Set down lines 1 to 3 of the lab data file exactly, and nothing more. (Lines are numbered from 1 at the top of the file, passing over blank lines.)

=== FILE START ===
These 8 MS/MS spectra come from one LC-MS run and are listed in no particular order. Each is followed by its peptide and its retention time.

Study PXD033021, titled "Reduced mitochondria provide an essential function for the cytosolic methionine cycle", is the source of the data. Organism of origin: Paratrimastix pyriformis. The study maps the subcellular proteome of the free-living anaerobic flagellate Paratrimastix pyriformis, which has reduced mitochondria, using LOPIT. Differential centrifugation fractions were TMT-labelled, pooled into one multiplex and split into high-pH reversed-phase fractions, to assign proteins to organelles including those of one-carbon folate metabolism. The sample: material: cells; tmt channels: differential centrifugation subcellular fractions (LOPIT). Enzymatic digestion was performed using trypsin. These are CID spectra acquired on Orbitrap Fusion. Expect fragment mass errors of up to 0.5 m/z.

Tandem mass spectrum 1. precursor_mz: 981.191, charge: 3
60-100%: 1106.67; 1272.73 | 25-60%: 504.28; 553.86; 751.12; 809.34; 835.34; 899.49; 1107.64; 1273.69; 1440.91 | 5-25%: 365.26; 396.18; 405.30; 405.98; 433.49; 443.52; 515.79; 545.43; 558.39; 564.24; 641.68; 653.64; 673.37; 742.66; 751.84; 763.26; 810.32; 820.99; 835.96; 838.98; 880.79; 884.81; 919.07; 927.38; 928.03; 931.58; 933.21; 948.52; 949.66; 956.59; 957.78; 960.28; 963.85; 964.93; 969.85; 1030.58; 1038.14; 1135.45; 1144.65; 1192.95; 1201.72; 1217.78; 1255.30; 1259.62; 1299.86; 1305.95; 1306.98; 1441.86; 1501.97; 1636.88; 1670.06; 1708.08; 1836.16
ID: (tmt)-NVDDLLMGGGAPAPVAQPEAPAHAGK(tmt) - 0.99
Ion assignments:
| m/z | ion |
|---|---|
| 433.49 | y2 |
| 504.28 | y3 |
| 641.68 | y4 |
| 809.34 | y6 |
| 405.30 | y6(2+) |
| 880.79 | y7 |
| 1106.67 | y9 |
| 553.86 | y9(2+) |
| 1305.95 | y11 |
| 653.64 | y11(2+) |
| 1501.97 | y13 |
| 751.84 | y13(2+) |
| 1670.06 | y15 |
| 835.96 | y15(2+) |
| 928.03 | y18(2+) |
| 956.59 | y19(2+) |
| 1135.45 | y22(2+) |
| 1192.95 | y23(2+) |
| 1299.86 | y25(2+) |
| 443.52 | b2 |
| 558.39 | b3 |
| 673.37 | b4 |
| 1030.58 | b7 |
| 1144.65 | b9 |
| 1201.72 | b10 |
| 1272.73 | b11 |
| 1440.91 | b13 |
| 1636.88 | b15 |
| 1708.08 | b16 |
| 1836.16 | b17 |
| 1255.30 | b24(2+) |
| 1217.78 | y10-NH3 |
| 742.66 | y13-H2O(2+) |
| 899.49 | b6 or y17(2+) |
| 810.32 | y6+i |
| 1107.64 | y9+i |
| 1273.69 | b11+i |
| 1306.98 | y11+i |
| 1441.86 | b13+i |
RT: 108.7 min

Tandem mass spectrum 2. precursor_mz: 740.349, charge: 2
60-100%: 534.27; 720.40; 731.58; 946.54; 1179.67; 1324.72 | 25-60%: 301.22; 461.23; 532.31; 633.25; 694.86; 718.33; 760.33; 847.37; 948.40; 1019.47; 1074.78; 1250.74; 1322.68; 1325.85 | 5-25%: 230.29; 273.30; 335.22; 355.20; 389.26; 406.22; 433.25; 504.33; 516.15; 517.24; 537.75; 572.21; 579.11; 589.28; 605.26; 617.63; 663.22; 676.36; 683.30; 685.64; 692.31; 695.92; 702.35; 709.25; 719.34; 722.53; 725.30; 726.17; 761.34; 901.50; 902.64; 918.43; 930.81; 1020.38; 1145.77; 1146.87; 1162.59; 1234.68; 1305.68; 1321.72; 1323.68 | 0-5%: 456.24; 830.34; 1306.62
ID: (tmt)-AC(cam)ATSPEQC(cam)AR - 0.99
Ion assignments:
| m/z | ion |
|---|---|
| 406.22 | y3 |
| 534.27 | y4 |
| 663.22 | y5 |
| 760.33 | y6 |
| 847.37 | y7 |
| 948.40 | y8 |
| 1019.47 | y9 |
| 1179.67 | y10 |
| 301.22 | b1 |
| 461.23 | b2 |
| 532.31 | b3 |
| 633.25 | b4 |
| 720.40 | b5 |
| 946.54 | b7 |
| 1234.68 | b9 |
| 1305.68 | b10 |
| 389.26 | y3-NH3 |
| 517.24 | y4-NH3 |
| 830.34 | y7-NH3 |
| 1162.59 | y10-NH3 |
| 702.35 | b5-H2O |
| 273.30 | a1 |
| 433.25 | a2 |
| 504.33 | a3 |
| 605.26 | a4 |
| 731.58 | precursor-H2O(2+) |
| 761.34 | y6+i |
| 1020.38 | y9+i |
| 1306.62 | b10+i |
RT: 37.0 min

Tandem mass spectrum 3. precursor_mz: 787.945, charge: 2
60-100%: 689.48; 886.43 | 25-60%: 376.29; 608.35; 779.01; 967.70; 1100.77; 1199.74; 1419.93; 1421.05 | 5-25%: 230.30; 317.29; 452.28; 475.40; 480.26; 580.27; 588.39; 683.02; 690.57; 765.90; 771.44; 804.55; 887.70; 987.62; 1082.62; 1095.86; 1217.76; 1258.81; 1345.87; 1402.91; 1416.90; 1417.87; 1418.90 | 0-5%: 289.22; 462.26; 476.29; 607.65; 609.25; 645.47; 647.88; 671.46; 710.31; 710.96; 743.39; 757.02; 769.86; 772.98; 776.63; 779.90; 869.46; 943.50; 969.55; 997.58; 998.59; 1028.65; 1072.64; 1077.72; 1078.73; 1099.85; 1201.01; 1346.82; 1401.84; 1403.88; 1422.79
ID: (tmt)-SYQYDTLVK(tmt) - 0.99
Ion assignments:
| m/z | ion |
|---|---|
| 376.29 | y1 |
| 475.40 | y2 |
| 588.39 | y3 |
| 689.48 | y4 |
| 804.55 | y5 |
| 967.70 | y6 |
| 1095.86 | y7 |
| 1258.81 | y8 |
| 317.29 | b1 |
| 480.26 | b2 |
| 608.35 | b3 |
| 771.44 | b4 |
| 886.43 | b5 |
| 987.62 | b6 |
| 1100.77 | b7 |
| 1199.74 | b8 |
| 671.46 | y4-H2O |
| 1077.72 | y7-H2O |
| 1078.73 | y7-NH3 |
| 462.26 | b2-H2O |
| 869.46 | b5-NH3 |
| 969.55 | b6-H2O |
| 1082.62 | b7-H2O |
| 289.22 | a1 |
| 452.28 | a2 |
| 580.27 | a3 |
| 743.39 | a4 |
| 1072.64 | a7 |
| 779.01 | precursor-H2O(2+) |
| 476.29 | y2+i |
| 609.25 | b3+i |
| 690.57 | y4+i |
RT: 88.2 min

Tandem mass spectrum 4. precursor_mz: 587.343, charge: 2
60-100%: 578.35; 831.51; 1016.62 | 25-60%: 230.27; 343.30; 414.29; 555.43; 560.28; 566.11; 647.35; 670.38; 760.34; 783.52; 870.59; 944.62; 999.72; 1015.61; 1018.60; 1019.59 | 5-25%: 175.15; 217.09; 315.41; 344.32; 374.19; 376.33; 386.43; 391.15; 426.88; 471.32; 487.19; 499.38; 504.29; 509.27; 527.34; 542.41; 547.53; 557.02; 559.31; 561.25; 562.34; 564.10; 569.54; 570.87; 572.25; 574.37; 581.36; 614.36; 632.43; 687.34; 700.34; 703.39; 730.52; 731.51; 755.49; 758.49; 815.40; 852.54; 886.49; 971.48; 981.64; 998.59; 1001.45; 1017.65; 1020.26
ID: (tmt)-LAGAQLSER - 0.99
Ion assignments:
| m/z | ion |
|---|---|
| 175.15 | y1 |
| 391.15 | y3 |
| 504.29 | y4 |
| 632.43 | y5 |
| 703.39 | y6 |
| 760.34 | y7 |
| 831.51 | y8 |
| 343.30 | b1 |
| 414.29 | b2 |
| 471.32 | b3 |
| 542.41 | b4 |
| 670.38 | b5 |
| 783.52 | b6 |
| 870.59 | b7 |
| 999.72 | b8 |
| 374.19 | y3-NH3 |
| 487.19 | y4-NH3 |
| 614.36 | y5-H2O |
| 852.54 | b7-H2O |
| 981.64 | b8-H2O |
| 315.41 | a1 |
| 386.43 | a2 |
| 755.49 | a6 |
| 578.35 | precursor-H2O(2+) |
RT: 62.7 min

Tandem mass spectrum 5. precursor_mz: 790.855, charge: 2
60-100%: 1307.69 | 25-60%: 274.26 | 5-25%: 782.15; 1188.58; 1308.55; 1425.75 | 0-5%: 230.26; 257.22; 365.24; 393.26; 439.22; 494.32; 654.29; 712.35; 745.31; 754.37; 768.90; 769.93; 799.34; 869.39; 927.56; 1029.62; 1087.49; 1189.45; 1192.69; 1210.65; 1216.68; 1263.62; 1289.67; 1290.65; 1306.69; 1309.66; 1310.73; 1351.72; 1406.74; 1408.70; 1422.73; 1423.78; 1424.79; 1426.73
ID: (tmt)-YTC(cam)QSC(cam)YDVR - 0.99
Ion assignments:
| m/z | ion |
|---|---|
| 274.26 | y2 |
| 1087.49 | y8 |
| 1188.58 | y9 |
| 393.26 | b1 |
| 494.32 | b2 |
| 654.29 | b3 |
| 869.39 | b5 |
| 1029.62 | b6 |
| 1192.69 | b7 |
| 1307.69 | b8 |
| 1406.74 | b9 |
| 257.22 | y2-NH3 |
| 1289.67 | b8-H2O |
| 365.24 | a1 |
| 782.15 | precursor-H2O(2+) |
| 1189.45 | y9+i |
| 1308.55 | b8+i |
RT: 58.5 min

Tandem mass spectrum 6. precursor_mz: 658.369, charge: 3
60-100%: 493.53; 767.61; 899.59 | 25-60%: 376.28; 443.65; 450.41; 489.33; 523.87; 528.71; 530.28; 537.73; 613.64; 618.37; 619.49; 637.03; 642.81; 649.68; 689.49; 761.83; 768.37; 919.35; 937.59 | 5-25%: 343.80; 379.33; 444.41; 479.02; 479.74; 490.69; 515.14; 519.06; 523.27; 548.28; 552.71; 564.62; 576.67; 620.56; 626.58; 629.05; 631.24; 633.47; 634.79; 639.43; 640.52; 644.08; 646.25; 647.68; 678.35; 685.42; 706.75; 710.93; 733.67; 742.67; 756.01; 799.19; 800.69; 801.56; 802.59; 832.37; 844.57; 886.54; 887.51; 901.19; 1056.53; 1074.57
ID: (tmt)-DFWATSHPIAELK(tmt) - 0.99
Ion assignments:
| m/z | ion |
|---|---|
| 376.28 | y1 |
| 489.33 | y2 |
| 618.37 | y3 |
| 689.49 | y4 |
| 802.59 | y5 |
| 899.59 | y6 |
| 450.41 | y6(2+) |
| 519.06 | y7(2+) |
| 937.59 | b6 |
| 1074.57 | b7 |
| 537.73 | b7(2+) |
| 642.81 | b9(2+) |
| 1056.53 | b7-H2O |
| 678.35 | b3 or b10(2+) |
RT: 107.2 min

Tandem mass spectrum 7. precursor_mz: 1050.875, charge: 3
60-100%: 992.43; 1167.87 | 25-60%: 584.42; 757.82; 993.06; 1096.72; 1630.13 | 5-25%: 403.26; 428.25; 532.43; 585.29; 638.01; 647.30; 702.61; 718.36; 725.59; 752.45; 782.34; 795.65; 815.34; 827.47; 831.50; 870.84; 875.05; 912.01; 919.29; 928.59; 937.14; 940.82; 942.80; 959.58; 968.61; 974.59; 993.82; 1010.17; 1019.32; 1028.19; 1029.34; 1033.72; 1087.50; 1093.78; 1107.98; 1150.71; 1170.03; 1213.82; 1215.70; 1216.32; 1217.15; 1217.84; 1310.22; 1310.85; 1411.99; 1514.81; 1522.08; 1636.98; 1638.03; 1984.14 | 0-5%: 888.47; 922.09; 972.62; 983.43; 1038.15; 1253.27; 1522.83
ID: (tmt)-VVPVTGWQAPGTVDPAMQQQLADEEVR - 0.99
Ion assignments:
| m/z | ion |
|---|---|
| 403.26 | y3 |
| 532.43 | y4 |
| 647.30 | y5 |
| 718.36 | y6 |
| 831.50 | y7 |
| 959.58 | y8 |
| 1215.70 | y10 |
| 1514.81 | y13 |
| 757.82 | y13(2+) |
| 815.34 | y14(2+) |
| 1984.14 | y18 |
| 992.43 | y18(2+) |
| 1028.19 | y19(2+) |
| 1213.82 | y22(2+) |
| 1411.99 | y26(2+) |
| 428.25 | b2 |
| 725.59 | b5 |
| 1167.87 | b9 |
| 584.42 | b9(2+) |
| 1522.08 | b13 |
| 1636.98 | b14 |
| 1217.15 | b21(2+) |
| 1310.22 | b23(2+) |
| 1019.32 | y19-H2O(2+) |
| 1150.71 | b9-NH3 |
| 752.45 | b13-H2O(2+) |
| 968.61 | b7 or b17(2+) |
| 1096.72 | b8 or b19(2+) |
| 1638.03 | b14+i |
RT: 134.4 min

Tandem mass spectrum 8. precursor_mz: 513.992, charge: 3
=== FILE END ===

These 8 MS/MS spectra come from one LC-MS run and are listed in no particular order. Each is followed by its peptide and its retention time.

Study PXD033021, titled "Reduced mitochondria provide an essential function for the cytosolic methionine cycle", is the source of the data. Organism of origin: Paratrimastix pyriformis. The study maps the subcellular proteome of the free-living anaerobic flagellate Paratrimastix pyriformis, which has reduced mitochondria, using LOPIT. Differential centrifugation fractions were TMT-labelled, pooled into one multiplex and split into high-pH reversed-phase fractions, to assign proteins to organelles including those of one-carbon folate metabolism. The sample: material: cells; tmt channels: differential centrifugation subcellular fractions (LOPIT). Enzymatic digestion was performed using trypsin. These are CID spectra acquired on Orbitrap Fusion. Expect fragment mass errors of up to 0.5 m/z.

Tandem mass spectrum 1. precursor_mz: 981.191, charge: 3